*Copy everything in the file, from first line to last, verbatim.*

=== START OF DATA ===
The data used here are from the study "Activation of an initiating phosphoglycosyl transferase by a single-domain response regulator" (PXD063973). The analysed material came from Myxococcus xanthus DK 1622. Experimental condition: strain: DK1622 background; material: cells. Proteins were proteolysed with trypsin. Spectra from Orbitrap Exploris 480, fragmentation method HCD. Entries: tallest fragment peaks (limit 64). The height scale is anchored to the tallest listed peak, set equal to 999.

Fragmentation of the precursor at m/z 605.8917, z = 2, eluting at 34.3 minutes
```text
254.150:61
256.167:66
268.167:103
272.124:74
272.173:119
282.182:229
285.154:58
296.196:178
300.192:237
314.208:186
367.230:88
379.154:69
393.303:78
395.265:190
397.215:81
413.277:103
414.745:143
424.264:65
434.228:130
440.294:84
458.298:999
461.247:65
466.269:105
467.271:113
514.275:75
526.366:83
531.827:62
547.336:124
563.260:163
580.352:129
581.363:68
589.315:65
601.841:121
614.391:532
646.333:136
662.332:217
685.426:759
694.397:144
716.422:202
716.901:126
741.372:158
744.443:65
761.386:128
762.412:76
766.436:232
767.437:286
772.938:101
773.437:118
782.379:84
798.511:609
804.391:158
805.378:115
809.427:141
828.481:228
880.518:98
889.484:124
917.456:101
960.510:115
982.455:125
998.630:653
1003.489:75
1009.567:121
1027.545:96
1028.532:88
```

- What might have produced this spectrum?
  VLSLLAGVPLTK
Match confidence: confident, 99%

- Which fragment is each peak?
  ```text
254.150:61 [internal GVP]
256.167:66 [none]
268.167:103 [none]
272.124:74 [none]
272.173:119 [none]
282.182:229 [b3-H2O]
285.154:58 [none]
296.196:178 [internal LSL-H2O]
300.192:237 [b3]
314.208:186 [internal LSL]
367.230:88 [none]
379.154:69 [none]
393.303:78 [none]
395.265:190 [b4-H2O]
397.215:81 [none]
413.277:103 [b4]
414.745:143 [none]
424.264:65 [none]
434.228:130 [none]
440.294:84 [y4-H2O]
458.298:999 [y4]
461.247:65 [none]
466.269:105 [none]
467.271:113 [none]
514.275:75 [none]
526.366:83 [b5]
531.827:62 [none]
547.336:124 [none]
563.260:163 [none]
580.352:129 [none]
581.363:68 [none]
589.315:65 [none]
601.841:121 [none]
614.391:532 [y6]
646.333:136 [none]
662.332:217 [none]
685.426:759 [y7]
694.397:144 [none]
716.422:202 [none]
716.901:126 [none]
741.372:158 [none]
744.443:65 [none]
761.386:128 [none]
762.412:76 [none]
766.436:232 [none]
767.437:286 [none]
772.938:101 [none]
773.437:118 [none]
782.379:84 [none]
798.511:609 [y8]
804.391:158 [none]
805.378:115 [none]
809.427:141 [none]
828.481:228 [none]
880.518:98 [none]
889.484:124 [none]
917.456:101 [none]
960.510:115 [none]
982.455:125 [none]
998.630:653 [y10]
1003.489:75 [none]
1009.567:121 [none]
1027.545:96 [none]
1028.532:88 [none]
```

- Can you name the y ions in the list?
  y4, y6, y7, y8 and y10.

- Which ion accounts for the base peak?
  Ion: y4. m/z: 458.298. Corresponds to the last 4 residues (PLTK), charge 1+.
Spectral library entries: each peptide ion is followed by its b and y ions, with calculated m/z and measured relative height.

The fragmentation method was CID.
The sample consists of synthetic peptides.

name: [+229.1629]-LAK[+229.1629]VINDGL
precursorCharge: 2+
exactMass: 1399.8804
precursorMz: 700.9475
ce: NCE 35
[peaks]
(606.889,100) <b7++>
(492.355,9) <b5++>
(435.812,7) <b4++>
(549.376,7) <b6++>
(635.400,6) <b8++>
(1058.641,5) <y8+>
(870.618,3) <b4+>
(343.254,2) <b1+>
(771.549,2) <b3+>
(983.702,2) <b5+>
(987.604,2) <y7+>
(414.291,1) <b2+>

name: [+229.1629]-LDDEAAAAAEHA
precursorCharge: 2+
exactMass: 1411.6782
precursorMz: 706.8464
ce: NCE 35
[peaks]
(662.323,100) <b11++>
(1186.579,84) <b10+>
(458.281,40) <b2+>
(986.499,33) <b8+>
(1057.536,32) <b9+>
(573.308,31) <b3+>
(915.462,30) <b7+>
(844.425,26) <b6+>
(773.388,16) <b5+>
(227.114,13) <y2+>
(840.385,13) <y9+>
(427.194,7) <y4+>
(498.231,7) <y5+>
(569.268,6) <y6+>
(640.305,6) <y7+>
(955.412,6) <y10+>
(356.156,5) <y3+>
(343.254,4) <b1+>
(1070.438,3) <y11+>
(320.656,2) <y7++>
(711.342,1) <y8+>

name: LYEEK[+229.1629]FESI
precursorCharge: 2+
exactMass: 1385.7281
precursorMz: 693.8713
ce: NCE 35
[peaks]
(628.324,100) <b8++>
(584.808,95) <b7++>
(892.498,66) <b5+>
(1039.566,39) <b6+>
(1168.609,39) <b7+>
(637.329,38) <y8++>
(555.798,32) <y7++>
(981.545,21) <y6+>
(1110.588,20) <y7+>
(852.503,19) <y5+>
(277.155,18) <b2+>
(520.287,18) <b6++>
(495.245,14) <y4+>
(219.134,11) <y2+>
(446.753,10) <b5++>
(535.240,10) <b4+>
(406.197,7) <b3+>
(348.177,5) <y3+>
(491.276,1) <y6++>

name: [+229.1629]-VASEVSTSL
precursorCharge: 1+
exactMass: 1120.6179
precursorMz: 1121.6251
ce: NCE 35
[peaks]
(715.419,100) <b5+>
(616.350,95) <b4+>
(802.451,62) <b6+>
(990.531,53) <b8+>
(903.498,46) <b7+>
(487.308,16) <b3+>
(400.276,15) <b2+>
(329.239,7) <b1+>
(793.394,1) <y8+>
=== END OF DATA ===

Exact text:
The data used here are from the study "Activation of an initiating phosphoglycosyl transferase by a single-domain response regulator" (PXD063973). The analysed material came from Myxococcus xanthus DK 1622. Experimental condition: strain: DK1622 background; material: cells. Proteins were proteolysed with trypsin. Spectra from Orbitrap Exploris 480, fragmentation method HCD. Entries: tallest fragment peaks (limit 64). The height scale is anchored to the tallest listed peak, set equal to 999.

Fragmentation of the precursor at m/z 605.8917, z = 2, eluting at 34.3 minutes
```text
254.150:61
256.167:66
268.167:103
272.124:74
272.173:119
282.182:229
285.154:58
296.196:178
300.192:237
314.208:186
367.230:88
379.154:69
393.303:78
395.265:190
397.215:81
413.277:103
414.745:143
424.264:65
434.228:130
440.294:84
458.298:999
461.247:65
466.269:105
467.271:113
514.275:75
526.366:83
531.827:62
547.336:124
563.260:163
580.352:129
581.363:68
589.315:65
601.841:121
614.391:532
646.333:136
662.332:217
685.426:759
694.397:144
716.422:202
716.901:126
741.372:158
744.443:65
761.386:128
762.412:76
766.436:232
767.437:286
772.938:101
773.437:118
782.379:84
798.511:609
804.391:158
805.378:115
809.427:141
828.481:228
880.518:98
889.484:124
917.456:101
960.510:115
982.455:125
998.630:653
1003.489:75
1009.567:121
1027.545:96
1028.532:88
```

- What might have produced this spectrum?
  VLSLLAGVPLTK
Match confidence: confident, 99%

- Which fragment is each peak?
  ```text
254.150:61 [internal GVP]
256.167:66 [none]
268.167:103 [none]
272.124:74 [none]
272.173:119 [none]
282.182:229 [b3-H2O]
285.154:58 [none]
296.196:178 [internal LSL-H2O]
300.192:237 [b3]
314.208:186 [internal LSL]
367.230:88 [none]
379.154:69 [none]
393.303:78 [none]
395.265:190 [b4-H2O]
397.215:81 [none]
413.277:103 [b4]
414.745:143 [none]
424.264:65 [none]
434.228:130 [none]
440.294:84 [y4-H2O]
458.298:999 [y4]
461.247:65 [none]
466.269:105 [none]
467.271:113 [none]
514.275:75 [none]
526.366:83 [b5]
531.827:62 [none]
547.336:124 [none]
563.260:163 [none]
580.352:129 [none]
581.363:68 [none]
589.315:65 [none]
601.841:121 [none]
614.391:532 [y6]
646.333:136 [none]
662.332:217 [none]
685.426:759 [y7]
694.397:144 [none]
716.422:202 [none]
716.901:126 [none]
741.372:158 [none]
744.443:65 [none]
761.386:128 [none]
762.412:76 [none]
766.436:232 [none]
767.437:286 [none]
772.938:101 [none]
773.437:118 [none]
782.379:84 [none]
798.511:609 [y8]
804.391:158 [none]
805.378:115 [none]
809.427:141 [none]
828.481:228 [none]
880.518:98 [none]
889.484:124 [none]
917.456:101 [none]
960.510:115 [none]
982.455:125 [none]
998.630:653 [y10]
1003.489:75 [none]
1009.567:121 [none]
1027.545:96 [none]
1028.532:88 [none]
```

- Can you name the y ions in the list?
  y4, y6, y7, y8 and y10.

- Which ion accounts for the base peak?
  Ion: y4. m/z: 458.298. Corresponds to the last 4 residues (PLTK), charge 1+.
Spectral library entries: each peptide ion is followed by its b and y ions, with calculated m/z and measured relative height.

The fragmentation method was CID.
The sample consists of synthetic peptides.

name: [+229.1629]-LAK[+229.1629]VINDGL
precursorCharge: 2+
exactMass: 1399.8804
precursorMz: 700.9475
ce: NCE 35
[peaks]
(606.889,100) <b7++>
(492.355,9) <b5++>
(435.812,7) <b4++>
(549.376,7) <b6++>
(635.400,6) <b8++>
(1058.641,5) <y8+>
(870.618,3) <b4+>
(343.254,2) <b1+>
(771.549,2) <b3+>
(983.702,2) <b5+>
(987.604,2) <y7+>
(414.291,1) <b2+>

name: [+229.1629]-LDDEAAAAAEHA
precursorCharge: 2+
exactMass: 1411.6782
precursorMz: 706.8464
ce: NCE 35
[peaks]
(662.323,100) <b11++>
(1186.579,84) <b10+>
(458.281,40) <b2+>
(986.499,33) <b8+>
(1057.536,32) <b9+>
(573.308,31) <b3+>
(915.462,30) <b7+>
(844.425,26) <b6+>
(773.388,16) <b5+>
(227.114,13) <y2+>
(840.385,13) <y9+>
(427.194,7) <y4+>
(498.231,7) <y5+>
(569.268,6) <y6+>
(640.305,6) <y7+>
(955.412,6) <y10+>
(356.156,5) <y3+>
(343.254,4) <b1+>
(1070.438,3) <y11+>
(320.656,2) <y7++>
(711.342,1) <y8+>

name: LYEEK[+229.1629]FESI
precursorCharge: 2+
exactMass: 1385.7281
precursorMz: 693.8713
ce: NCE 35
[peaks]
(628.324,100) <b8++>
(584.808,95) <b7++>
(892.498,66) <b5+>
(1039.566,39) <b6+>
(1168.609,39) <b7+>
(637.329,38) <y8++>
(555.798,32) <y7++>
(981.545,21) <y6+>
(1110.588,20) <y7+>
(852.503,19) <y5+>
(277.155,18) <b2+>
(520.287,18) <b6++>
(495.245,14) <y4+>
(219.134,11) <y2+>
(446.753,10) <b5++>
(535.240,10) <b4+>
(406.197,7) <b3+>
(348.177,5) <y3+>
(491.276,1) <y6++>

name: [+229.1629]-VASEVSTSL
precursorCharge: 1+
exactMass: 1120.6179
precursorMz: 1121.6251
ce: NCE 35
[peaks]
(715.419,100) <b5+>
(616.350,95) <b4+>
(802.451,62) <b6+>
(990.531,53) <b8+>
(903.498,46) <b7+>
(487.308,16) <b3+>
(400.276,15) <b2+>
(329.239,7) <b1+>
(793.394,1) <y8+>